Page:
Plant of the Week: Visions in Pink Astilbe

Photo by Friends of the High Line

The High Line’s planting design is inspired by the self-seeded landscape that grew up between rail tracks after the trains stopped running in the 1980s. Today, the High Line includes more than 300 species of perennials, grasses, shrubs, and trees – each chosen for their hardiness, adaptability, diversity, and seasonal variation in color and texture. Some of the species that originally grew on the High Line’s rail bed are reflected in the park landscape today.

This week we share one of our gardeners’ current favorites with you.

Astilbe chinensis is a rhizomatous perennial belonging to the Saxifragaceae family. As its specific epithet implies, this plant is native to China and usually found growing along streams, rivers, and forest edges. Astilbe prefers consistently moist soil that is high in organic matter. They will not tolerate prolonged drought. Due to their long-lived blooms and moisture requirements, the plants are commonly used in shade gardens. However, the more sun they receive, the more profuse the blooms will be and the more water they will require.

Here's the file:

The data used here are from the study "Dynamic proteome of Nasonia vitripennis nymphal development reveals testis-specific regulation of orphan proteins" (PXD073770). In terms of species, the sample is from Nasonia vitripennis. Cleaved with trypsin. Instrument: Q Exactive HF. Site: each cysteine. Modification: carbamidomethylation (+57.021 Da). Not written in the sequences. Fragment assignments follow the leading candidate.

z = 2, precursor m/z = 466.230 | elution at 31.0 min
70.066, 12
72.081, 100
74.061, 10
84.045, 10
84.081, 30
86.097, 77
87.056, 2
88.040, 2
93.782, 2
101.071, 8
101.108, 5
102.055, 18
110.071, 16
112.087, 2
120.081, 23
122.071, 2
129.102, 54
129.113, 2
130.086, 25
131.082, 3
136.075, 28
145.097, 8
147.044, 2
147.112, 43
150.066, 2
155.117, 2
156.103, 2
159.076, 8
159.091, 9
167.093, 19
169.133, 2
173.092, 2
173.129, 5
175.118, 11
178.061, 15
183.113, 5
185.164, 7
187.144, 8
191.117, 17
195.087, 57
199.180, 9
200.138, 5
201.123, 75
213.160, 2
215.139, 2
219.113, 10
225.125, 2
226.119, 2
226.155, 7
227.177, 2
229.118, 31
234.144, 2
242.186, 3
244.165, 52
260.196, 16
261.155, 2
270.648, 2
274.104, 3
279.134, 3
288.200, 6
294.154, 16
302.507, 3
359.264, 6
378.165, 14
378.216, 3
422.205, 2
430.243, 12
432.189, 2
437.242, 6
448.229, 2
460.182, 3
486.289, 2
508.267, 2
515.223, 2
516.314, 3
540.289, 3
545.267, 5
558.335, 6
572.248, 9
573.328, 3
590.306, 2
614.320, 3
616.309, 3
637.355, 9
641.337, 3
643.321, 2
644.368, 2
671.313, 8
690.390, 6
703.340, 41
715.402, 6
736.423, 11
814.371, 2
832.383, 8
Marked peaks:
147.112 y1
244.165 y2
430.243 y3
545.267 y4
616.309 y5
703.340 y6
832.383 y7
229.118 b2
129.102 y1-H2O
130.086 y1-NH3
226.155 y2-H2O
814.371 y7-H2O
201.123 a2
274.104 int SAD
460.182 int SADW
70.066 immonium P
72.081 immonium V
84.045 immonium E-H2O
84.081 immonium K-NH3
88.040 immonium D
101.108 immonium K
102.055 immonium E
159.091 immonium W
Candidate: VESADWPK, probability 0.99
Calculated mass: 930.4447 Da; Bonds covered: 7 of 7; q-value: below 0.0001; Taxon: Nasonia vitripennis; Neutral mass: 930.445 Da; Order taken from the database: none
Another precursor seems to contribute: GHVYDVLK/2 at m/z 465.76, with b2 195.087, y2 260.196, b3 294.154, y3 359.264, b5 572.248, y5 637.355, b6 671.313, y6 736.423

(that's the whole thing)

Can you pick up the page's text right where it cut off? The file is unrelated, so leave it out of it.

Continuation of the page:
The foliage of Astilbe chinensis is basal, with deeply toothed compound leaves. The flowers are held above the foliage in small dense panicles, blooming in shades of white, red, purple, or pink. Blooms are long-lived but fade in color, drying on the stem and creating a dramatic infructescence for autumn and winter interest. For this reason, there is no need for deadheading.

There are many Astilbe cultivars with bloom times ranging from April through August. Most cultivars are between one-and-a-half to three feet in height, but dwarf and six-foot-tall selections exist. Here on the High Line, the cultivar ‘Visions in Pink’ is a particularly vigorous grower offering pink flowers in midsummer.

Visions in Pink Astilbe blooms a gorgeous pink in midsummer. Photo by Friends of the High Line

Astilbe is deer-resistant with very few pest problems, although black vine weevil and Japanese beetle damage is sometimes seen. It is hardy in zones four through eight and should be divided every few years to reduce overcrowding and maintain plant health.


You can enjoy our Visions in Pink Astilbe in the High Line’s Gansevoort Woodland, Northern Spur Preserve, and 10th Ave Square, between West 13th and West 18th Streets.

Download our January bloom list.

Our horticultural team counts on members and friends like you to help keep the High Line beautiful and thriving. Join our community of supporters who play an essential role in the High Line’s most important gardening projects – become a member of Friends of the High Line today!

Recent Posts
Behind the Bushes: The Gay History of the High Line
view post
No More Shimmering Cowboys: A Conversation with Yara Travieso
view post